The problem identification and analysis phase involves defining the nature and scope of the problem behavior. During this phase, information is gathered using multiple methods and informants to determine whether problem behaviors are in excess or deficit. If a behavior is in excess, analysis of the antecedents and consequences maintaining the behavior is conducted. If the behavior is a deficit, an analysis of whether the behavior is an acquisition deficit (i.e., the child does not have the skill to demonstrate the behavior) or performance deficit (i.e., the child possesses the skill, but is not demonstrating the behavior) is conducted. Once the problem has been identified, an appropriate intervention is designed to target the problem behavior. It is important to design an intervention that is individualized to the child and based on empirically validated treatments. Once the appropriate intervention is determined, it is implemented as designed. Assessment continues through frequent measures of the behaviors identified in the first phase of the process. In the final stage, the intervention is evaluated and decisions are made as to whether to continue the intervention as designed, to modify the intervention, or to select another one entirely. In this phase, follow-up measures are also taken to assess the effectiveness of the intervention over time.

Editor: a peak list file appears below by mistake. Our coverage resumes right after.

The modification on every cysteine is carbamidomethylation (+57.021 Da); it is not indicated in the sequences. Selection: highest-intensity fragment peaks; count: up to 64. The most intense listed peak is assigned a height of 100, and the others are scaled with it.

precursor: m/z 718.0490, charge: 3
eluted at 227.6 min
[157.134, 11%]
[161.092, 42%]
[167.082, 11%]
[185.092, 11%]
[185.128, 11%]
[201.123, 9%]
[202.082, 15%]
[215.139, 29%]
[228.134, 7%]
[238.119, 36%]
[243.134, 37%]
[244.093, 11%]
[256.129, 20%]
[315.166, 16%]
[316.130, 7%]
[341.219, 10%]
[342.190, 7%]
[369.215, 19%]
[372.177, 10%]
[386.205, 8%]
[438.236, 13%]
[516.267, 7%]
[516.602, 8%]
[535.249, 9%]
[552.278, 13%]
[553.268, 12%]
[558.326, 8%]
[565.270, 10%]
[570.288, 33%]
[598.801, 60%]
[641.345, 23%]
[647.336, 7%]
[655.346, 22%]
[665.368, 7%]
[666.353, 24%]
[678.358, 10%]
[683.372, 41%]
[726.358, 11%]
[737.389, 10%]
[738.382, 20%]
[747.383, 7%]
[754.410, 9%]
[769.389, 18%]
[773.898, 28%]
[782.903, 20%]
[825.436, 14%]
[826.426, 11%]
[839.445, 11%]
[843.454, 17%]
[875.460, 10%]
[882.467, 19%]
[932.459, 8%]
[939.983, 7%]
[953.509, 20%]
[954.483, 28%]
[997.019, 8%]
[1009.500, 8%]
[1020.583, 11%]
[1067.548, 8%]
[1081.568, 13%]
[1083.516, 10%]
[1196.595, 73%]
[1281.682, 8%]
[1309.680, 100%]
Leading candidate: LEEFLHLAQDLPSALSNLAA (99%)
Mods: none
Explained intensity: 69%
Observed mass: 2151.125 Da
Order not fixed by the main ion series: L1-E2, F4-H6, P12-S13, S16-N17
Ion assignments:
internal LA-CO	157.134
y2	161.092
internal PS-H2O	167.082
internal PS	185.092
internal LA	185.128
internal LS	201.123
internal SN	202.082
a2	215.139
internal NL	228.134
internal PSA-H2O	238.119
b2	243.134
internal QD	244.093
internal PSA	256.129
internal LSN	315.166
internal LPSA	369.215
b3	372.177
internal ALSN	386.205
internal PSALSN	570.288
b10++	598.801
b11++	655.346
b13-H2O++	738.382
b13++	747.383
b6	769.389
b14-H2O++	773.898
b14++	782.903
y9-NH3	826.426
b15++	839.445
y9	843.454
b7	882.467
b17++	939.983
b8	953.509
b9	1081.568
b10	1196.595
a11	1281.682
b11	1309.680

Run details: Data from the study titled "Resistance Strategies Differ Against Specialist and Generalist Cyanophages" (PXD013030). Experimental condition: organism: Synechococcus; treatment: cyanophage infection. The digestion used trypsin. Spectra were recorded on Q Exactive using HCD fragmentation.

The school psychologist, behavior therapist, or other assessment specialist is free to use any number of assessment procedures in either phase of the problem-solving or behavioral assessment process and is not restricted to prescribed procedures. In fact, many assessment procedures employed in behavioral assessment have their roots in traditional assessment. An early conceptual framework for the process of behavioral assessment was offered by Cone (1978) in his behavioral assessment grid (BAG). An extension of Cone’s model, offered by Gresham and Lambros (1998), focuses on six major components of behavioral assessment:
- Examining the type of behavior problem (i.e., excess, deficit, situational inappropriateness)
- Identifying the dimensions of the behavior (i.e., frequency, temporality, intensity, permanent products)
- Assessing the system used to demonstrate behaviors (i.e., verbal, motoric, emotional)
- Assessing the methods used to assess the topography, frequency, severity of the behavior (e.g., direct observations, rating scales)
- Determining the quality of data collected, or, in other words, the reliability (i.e., observer or instrument agreement), the validity (i.e., how well information gathered in assessment adds to positive outcomes in treatment), generalizability, and accuracy of data